It took almost three decades to find the right focus, but I don’t think that I want to settle into a specific style. There comes a time in every artist’s career when one is tempted to choose one specific visual style, but I find that too limiting. There are things that I always do. I like to layer up narratives, for example, and I enjoy contradicting ideas. But other than that I try to resist the temptation to get too comfortable. I resist it by containing the different visual styles that I am exploring in series. When I am done with a series, I move on to something different. It’s much like using a language. I speak my own dialect and I choose my motifs carefully, but I don’t say the same things in the same way all the time. Staying true to oneself is equally important as exploring new ideas. In my opinion, the day you find a way to keep these two things from becoming mutually exclusive is the day you become a professional artist.
That said, the pressure to choose one style is constantly on, especially from galleries that represent me. There is a constant need to push towards a direction that some people imagine would sell better than what I am doing at the moment. I have resorted to encouraging people to commission work instead or plan the work with me in a collaborative process. This way I can keep them happy and myself in check by looking at the big picture.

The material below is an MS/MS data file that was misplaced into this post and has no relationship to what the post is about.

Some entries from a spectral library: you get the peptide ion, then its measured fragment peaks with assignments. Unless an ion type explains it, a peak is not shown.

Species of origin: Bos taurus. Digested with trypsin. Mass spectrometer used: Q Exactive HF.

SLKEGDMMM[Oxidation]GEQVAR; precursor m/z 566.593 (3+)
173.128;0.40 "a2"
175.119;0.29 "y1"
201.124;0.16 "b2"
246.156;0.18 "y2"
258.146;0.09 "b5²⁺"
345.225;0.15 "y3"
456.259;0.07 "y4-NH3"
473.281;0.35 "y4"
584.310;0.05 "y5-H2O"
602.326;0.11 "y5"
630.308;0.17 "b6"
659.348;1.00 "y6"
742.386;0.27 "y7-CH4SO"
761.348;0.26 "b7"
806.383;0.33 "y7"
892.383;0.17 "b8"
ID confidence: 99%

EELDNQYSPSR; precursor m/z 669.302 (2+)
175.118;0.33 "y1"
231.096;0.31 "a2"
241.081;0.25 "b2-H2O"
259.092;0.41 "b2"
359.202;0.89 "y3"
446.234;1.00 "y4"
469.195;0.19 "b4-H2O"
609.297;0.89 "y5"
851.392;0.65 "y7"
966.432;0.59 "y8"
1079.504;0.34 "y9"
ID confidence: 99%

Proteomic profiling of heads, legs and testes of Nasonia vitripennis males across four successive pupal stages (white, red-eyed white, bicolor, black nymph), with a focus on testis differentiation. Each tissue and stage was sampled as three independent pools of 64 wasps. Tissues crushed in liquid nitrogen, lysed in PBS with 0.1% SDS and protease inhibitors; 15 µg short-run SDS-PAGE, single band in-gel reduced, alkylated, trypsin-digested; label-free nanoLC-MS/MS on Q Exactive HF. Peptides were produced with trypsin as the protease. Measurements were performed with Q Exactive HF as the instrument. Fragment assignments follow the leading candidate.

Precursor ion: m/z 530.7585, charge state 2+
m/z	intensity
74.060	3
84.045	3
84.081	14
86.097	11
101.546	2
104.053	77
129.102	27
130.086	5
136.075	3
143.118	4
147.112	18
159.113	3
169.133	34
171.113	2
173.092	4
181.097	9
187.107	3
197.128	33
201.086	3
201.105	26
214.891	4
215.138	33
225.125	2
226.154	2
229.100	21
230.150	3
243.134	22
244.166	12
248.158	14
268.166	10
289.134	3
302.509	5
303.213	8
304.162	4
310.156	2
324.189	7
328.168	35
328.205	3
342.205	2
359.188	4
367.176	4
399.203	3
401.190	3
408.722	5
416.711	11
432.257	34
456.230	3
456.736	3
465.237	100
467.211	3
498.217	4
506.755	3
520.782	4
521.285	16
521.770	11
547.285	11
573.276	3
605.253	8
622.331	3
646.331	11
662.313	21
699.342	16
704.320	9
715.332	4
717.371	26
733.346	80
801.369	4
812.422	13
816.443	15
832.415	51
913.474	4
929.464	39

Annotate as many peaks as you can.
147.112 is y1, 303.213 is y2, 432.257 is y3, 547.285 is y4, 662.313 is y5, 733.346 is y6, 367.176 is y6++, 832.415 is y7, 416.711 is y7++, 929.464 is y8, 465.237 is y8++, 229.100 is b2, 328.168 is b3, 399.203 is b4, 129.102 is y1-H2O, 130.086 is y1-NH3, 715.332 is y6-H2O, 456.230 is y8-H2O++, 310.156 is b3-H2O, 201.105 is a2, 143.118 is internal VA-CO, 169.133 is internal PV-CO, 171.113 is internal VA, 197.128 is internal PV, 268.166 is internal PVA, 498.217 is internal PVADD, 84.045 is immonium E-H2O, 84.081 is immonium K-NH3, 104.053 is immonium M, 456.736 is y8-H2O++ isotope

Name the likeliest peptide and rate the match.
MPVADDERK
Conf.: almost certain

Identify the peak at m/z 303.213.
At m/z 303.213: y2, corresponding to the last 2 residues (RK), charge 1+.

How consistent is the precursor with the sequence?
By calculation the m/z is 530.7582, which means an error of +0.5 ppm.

A Man (study)
What drew you to this medium?
There is a reason why it took so long for me to pursue an artist career. I had a myriad of talents when I was growing up. I was very musical, I wrote stories and poetry, I did children’s theatre and danced, and although drawing came more natural to me than other things, I ended up having several careers before concentrating on art.
I actually remember the first portrait that I ever made. I must have been about 4 and it was a portrait of Stalin. My grandfather was a war hero who survived two wars, and was tortured by the fascists, something that eventually killed him. Believing in Stalin’s leadership had kept my grandfather alive so he refused to believe that Stalin was a cruel dictator. He had me draw a portrait of him and watched over my shoulder while I was doing it. That joy he felt didn’t last long though. The next day I did another portrait depicting Stalin as a little girl doing pirouettes. I was sent to bed without dinner, but I remember giggling myself to sleep. In a way, art has always been my foremost weapon of choice.
Night in Armour
Your works are known to challenge typical notions of conformity within society. Has this concept been an ongoing element in your life from when you were young, or was there a moment when you knew your art would be the conduit to question societal conformity?
The short answer would probably be no, it wasn’t an ongoing element, but the will to discuss damaging discourses in society was always there. I grew up feeling utterly confused about a number of things, especially gender inequality and the whole womanhood/motherhood mishmash. At times, these two concepts appeared like a dichotomy to me and I couldn’t figure out how to talk about that. How does a child discuss her budding sexuality alongside rape and sexual assault? What about the pressure to procreate and be a mother alongside the growing fears of men I was experiencing as a young child and all through adolescence?